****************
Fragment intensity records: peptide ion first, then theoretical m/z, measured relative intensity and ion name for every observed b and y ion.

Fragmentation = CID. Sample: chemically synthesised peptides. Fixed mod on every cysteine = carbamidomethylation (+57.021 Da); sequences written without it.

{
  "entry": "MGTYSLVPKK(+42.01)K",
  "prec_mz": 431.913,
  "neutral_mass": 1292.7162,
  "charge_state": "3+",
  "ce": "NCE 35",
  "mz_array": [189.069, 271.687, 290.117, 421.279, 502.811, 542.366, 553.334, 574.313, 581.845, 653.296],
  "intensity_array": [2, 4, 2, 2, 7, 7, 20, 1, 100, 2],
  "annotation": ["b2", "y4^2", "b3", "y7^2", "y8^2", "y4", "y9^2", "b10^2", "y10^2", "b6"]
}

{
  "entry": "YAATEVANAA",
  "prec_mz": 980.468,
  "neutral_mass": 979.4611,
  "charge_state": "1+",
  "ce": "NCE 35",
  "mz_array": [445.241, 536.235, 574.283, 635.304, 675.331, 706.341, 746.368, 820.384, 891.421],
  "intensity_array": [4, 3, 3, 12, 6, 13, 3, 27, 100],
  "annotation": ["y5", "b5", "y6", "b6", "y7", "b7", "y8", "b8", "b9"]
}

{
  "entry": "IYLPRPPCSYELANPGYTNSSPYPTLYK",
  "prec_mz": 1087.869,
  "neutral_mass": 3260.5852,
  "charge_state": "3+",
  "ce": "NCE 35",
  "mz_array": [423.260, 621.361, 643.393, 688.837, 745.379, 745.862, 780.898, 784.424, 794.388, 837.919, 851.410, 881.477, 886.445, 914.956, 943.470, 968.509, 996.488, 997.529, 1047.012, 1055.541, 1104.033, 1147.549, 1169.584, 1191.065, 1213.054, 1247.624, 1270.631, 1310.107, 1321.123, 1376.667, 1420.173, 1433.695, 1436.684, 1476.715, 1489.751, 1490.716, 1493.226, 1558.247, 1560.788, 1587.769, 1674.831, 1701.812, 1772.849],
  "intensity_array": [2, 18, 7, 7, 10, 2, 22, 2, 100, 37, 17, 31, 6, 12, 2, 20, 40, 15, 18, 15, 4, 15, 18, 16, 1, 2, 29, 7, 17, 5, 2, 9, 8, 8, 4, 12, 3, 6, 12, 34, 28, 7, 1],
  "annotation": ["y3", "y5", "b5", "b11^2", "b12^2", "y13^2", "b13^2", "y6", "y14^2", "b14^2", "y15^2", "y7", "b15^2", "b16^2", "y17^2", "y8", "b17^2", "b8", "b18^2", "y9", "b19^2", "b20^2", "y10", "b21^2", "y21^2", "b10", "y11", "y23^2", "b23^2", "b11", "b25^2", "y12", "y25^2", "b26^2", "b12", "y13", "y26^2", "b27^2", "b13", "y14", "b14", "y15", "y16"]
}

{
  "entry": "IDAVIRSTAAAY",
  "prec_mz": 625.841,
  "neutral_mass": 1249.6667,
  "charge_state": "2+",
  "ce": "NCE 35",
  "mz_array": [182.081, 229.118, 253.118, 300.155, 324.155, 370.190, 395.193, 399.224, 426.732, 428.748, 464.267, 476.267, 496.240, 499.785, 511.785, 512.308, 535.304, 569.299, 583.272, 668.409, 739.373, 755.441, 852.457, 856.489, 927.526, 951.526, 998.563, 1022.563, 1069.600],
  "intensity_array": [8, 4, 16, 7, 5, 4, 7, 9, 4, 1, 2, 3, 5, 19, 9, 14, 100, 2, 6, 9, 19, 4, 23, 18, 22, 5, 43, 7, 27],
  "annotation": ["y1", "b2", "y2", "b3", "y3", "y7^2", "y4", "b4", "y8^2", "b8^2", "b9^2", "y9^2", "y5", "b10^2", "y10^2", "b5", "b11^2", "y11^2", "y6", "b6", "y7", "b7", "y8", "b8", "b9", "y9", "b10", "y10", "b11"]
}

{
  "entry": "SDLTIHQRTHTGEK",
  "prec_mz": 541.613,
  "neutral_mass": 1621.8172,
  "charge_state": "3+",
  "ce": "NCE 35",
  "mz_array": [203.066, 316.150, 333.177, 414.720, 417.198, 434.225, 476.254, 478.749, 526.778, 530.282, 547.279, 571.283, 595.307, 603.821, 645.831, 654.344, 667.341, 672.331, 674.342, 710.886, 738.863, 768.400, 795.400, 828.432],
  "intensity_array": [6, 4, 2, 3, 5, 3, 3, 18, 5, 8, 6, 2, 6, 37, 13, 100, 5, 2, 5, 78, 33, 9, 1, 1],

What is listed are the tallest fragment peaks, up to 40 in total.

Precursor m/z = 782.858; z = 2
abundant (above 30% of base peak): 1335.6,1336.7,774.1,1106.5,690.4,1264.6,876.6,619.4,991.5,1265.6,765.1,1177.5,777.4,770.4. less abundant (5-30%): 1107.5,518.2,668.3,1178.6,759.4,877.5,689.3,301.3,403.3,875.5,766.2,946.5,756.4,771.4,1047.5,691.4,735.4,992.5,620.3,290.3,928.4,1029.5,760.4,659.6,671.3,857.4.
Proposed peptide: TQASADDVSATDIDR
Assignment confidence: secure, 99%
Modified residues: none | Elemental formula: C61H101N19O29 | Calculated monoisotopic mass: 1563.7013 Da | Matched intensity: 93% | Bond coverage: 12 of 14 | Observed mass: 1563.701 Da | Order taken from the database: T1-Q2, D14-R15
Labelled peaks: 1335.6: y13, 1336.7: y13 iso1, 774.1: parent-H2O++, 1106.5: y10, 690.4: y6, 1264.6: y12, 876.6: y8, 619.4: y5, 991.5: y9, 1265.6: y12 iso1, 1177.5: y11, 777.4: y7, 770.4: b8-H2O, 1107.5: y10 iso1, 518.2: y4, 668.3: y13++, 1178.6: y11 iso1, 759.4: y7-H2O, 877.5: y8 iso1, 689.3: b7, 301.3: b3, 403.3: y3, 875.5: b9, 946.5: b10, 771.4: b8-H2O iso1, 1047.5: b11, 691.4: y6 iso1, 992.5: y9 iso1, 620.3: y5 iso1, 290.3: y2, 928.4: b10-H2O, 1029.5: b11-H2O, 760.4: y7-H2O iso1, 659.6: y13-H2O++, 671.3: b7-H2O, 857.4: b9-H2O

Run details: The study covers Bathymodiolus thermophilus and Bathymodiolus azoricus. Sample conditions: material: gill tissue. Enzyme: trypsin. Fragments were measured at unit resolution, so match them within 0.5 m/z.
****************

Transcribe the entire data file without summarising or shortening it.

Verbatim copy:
Fragment intensity records: peptide ion first, then theoretical m/z, measured relative intensity and ion name for every observed b and y ion.

Fragmentation = CID. Sample: chemically synthesised peptides. Fixed mod on every cysteine = carbamidomethylation (+57.021 Da); sequences written without it.

{
  "entry": "MGTYSLVPKK(+42.01)K",
  "prec_mz": 431.913,
  "neutral_mass": 1292.7162,
  "charge_state": "3+",
  "ce": "NCE 35",
  "mz_array": [189.069, 271.687, 290.117, 421.279, 502.811, 542.366, 553.334, 574.313, 581.845, 653.296],
  "intensity_array": [2, 4, 2, 2, 7, 7, 20, 1, 100, 2],
  "annotation": ["b2", "y4^2", "b3", "y7^2", "y8^2", "y4", "y9^2", "b10^2", "y10^2", "b6"]
}

{
  "entry": "YAATEVANAA",
  "prec_mz": 980.468,
  "neutral_mass": 979.4611,
  "charge_state": "1+",
  "ce": "NCE 35",
  "mz_array": [445.241, 536.235, 574.283, 635.304, 675.331, 706.341, 746.368, 820.384, 891.421],
  "intensity_array": [4, 3, 3, 12, 6, 13, 3, 27, 100],
  "annotation": ["y5", "b5", "y6", "b6", "y7", "b7", "y8", "b8", "b9"]
}

{
  "entry": "IYLPRPPCSYELANPGYTNSSPYPTLYK",
  "prec_mz": 1087.869,
  "neutral_mass": 3260.5852,
  "charge_state": "3+",
  "ce": "NCE 35",
  "mz_array": [423.260, 621.361, 643.393, 688.837, 745.379, 745.862, 780.898, 784.424, 794.388, 837.919, 851.410, 881.477, 886.445, 914.956, 943.470, 968.509, 996.488, 997.529, 1047.012, 1055.541, 1104.033, 1147.549, 1169.584, 1191.065, 1213.054, 1247.624, 1270.631, 1310.107, 1321.123, 1376.667, 1420.173, 1433.695, 1436.684, 1476.715, 1489.751, 1490.716, 1493.226, 1558.247, 1560.788, 1587.769, 1674.831, 1701.812, 1772.849],
  "intensity_array": [2, 18, 7, 7, 10, 2, 22, 2, 100, 37, 17, 31, 6, 12, 2, 20, 40, 15, 18, 15, 4, 15, 18, 16, 1, 2, 29, 7, 17, 5, 2, 9, 8, 8, 4, 12, 3, 6, 12, 34, 28, 7, 1],
  "annotation": ["y3", "y5", "b5", "b11^2", "b12^2", "y13^2", "b13^2", "y6", "y14^2", "b14^2", "y15^2", "y7", "b15^2", "b16^2", "y17^2", "y8", "b17^2", "b8", "b18^2", "y9", "b19^2", "b20^2", "y10", "b21^2", "y21^2", "b10", "y11", "y23^2", "b23^2", "b11", "b25^2", "y12", "y25^2", "b26^2", "b12", "y13", "y26^2", "b27^2", "b13", "y14", "b14", "y15", "y16"]
}

{
  "entry": "IDAVIRSTAAAY",
  "prec_mz": 625.841,
  "neutral_mass": 1249.6667,
  "charge_state": "2+",
  "ce": "NCE 35",
  "mz_array": [182.081, 229.118, 253.118, 300.155, 324.155, 370.190, 395.193, 399.224, 426.732, 428.748, 464.267, 476.267, 496.240, 499.785, 511.785, 512.308, 535.304, 569.299, 583.272, 668.409, 739.373, 755.441, 852.457, 856.489, 927.526, 951.526, 998.563, 1022.563, 1069.600],
  "intensity_array": [8, 4, 16, 7, 5, 4, 7, 9, 4, 1, 2, 3, 5, 19, 9, 14, 100, 2, 6, 9, 19, 4, 23, 18, 22, 5, 43, 7, 27],
  "annotation": ["y1", "b2", "y2", "b3", "y3", "y7^2", "y4", "b4", "y8^2", "b8^2", "b9^2", "y9^2", "y5", "b10^2", "y10^2", "b5", "b11^2", "y11^2", "y6", "b6", "y7", "b7", "y8", "b8", "b9", "y9", "b10", "y10", "b11"]
}

{
  "entry": "SDLTIHQRTHTGEK",
  "prec_mz": 541.613,
  "neutral_mass": 1621.8172,
  "charge_state": "3+",
  "ce": "NCE 35",
  "mz_array": [203.066, 316.150, 333.177, 414.720, 417.198, 434.225, 476.254, 478.749, 526.778, 530.282, 547.279, 571.283, 595.307, 603.821, 645.831, 654.344, 667.341, 672.331, 674.342, 710.886, 738.863, 768.400, 795.400, 828.432],
  "intensity_array": [6, 4, 2, 3, 5, 3, 3, 18, 5, 8, 6, 2, 6, 37, 13, 100, 5, 2, 5, 78, 33, 9, 1, 1],

What is listed are the tallest fragment peaks, up to 40 in total.

Precursor m/z = 782.858; z = 2
abundant (above 30% of base peak): 1335.6,1336.7,774.1,1106.5,690.4,1264.6,876.6,619.4,991.5,1265.6,765.1,1177.5,777.4,770.4. less abundant (5-30%): 1107.5,518.2,668.3,1178.6,759.4,877.5,689.3,301.3,403.3,875.5,766.2,946.5,756.4,771.4,1047.5,691.4,735.4,992.5,620.3,290.3,928.4,1029.5,760.4,659.6,671.3,857.4.
Proposed peptide: TQASADDVSATDIDR
Assignment confidence: secure, 99%
Modified residues: none | Elemental formula: C61H101N19O29 | Calculated monoisotopic mass: 1563.7013 Da | Matched intensity: 93% | Bond coverage: 12 of 14 | Observed mass: 1563.701 Da | Order taken from the database: T1-Q2, D14-R15
Labelled peaks: 1335.6: y13, 1336.7: y13 iso1, 774.1: parent-H2O++, 1106.5: y10, 690.4: y6, 1264.6: y12, 876.6: y8, 619.4: y5, 991.5: y9, 1265.6: y12 iso1, 1177.5: y11, 777.4: y7, 770.4: b8-H2O, 1107.5: y10 iso1, 518.2: y4, 668.3: y13++, 1178.6: y11 iso1, 759.4: y7-H2O, 877.5: y8 iso1, 689.3: b7, 301.3: b3, 403.3: y3, 875.5: b9, 946.5: b10, 771.4: b8-H2O iso1, 1047.5: b11, 691.4: y6 iso1, 992.5: y9 iso1, 620.3: y5 iso1, 290.3: y2, 928.4: b10-H2O, 1029.5: b11-H2O, 760.4: y7-H2O iso1, 659.6: y13-H2O++, 671.3: b7-H2O, 857.4: b9-H2O

Run details: The study covers Bathymodiolus thermophilus and Bathymodiolus azoricus. Sample conditions: material: gill tissue. Enzyme: trypsin. Fragments were measured at unit resolution, so match them within 0.5 m/z.